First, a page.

Cryptozoology has inspired some dynamic, colorful and intriguing logos for organizations, publications, and expeditions.
In November 2007, I shared and launched the Austin artist Duncan Hopkins-designed logo for the International Cryptozoology Museum of a coelacanth (first “discovered” in 1938) that successfully identified and branded our new International Cryptozoology Museum.
The coelacanth worked, but the significance of the okapi remains important to cryptozoology. The okapi was used as the International Society of Cryptozoology’s official logo on their journal Cryptozoology, as well as on the ISC Newsletter.
The ISC used a black and white rendering of the okapi, one of the primary animals of discovery within cryptozoology, as a useful and quickly recognizable symbol for the organization. The well-known, beautiful, but rare nature of the 1901-discovered okapi made for a striking logo to symbolize the ISC’s mission.
The okapi has remained a visible and useful image in the field. An Italian organization founded in the late 1980s decided to employ an okapi looking in a different direction for their logo. The okapi and cryptozoology will always be symbolically united in the public’s eyes.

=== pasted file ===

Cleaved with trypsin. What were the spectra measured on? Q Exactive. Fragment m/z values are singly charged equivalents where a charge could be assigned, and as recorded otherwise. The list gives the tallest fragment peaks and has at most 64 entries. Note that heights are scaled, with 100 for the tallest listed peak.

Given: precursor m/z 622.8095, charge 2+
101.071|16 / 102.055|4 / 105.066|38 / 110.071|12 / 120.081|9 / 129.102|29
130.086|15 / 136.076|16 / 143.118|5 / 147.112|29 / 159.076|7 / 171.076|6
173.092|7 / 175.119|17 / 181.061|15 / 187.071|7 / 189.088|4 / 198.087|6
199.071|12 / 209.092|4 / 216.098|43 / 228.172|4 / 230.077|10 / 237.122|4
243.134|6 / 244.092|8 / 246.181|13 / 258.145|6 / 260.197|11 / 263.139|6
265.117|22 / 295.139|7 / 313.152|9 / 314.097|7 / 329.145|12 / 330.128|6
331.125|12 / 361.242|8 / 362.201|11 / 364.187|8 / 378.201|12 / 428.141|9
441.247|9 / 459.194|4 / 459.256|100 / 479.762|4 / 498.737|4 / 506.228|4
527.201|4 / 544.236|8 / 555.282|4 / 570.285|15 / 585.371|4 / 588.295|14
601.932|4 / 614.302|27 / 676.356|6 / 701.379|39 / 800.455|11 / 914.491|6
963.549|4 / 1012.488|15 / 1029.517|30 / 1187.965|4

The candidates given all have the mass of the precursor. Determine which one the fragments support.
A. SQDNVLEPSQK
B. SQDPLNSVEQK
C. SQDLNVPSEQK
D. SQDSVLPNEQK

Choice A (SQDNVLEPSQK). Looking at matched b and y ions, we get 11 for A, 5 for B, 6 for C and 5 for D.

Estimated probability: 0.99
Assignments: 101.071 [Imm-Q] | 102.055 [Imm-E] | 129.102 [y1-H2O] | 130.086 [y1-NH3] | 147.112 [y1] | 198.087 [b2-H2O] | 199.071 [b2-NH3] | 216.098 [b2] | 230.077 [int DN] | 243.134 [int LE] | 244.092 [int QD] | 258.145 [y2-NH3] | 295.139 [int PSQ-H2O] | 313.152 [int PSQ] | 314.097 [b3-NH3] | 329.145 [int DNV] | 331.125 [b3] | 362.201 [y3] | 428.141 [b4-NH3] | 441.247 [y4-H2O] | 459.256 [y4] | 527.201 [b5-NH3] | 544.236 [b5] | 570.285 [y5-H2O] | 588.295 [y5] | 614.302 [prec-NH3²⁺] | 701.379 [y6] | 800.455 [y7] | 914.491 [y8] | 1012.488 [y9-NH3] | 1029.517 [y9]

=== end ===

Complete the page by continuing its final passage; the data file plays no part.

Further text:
The new logo of the International Cryptozoology Society, therefore, celebrated this favored animal of cryptozoology – the okapi – but this specific individual has a special history. I and Duncan Hopkins, once again, worked to design a significant logo for the new International Cryptozoology Society.
I decided to use as the foundation for the ICS logo the image we have of the very first living okapi known to Western Civilization. A small, month-old okapi was captured in 1907, and its photograph was published in London. This model seemed the perfect okapi to be the symbol of the new International Cryptozoology Society.
In an interesting coincidence, a new replica of an okapi calf was introduced in 2016 by the company CollectA. It resembles remarkably the “first captured” okapi from 1907 that we picked in 2016 as our logo. CollectA and Safari okapis are available at the ICM gift store at Thompson’s Point, Portland, Maine.